Singaporean teen apologises for killer clown prank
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Singaporean teen apologises for killer clown prank

THE prankster who dressed up as a killer clown to terrify people in several locations in Singapore has apologised, claiming he did not consider the repercussions of his actions when filming the now-deleted video that he first posted on YouTube.

Joel Wong has since posted a second video, in which he claimed the police summoned him and his friends who were involved for questioning on Monday, over the incident.


A snapshot of Wong in his clown outfit. Image via joelferdon.

He claimed the police were aware of the original prank and had advised him against uploading the content, but the 19-year old posted it regardless.

“If there was anyone out there that I offended in any way, you know, I’m sorry, I really am sorry.

“I did not ever mean for this prank to go bad, but it definitely went bad… It’s definitely my fault and I apologise,” he said in the apology video.

In the six-minute-long clip, Wong also tried to explain his actions, claiming at one point that he had been ready to face retaliation from the people he frightened for the prank.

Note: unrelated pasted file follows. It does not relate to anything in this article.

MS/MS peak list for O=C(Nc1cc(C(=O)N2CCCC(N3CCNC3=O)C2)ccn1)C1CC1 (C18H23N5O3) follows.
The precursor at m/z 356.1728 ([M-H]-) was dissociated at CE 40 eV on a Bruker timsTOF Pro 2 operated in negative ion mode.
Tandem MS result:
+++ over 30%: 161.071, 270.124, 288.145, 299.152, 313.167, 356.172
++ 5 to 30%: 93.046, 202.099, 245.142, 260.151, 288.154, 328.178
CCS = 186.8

He said he was ready “get punched”, to “take a hit”, and that he had not planned to fight back.

“It’s natural, I can’t blame you, I’m not going to sue you even if I can,” he said.

The teen added that if viewers had observed his actions in the video carefully, they would have seen that he had not advanced toward his victims, and had instead been the one who retreated after scaring them.

“I just played it very carefully,” he said, before admitting that he should not have targeted the elderly in the prank.

“I’m just so glad they are all fine, they did not get a heart attack. Its a lesson learnt, for sure it’s a lesson learnt, I will not repeat it again,” he said.

Police investigations into the matter are reportedly ongoing and the public has been advised against such activities.

The killer clown prank phenomenon has been catching on in several countries, including the United States and Australia. In the prank, people don clown outfits and roam the streets, woods or open spaces, on the lookout for victims to scare.

According to Huffington Post, the phenomenon started in the U.S. back in August, after a clown was sighted wandering in the woods in South Carolina.

After the sighting, the craze spread like wildfire, inspiring copycats. Most of the pranks have been relatively harmless, however, with clowns just wandering about and scaring passers-by.

But things quickly escalated, with menacing clowns armed with weapons like knives, chasing people to scare them.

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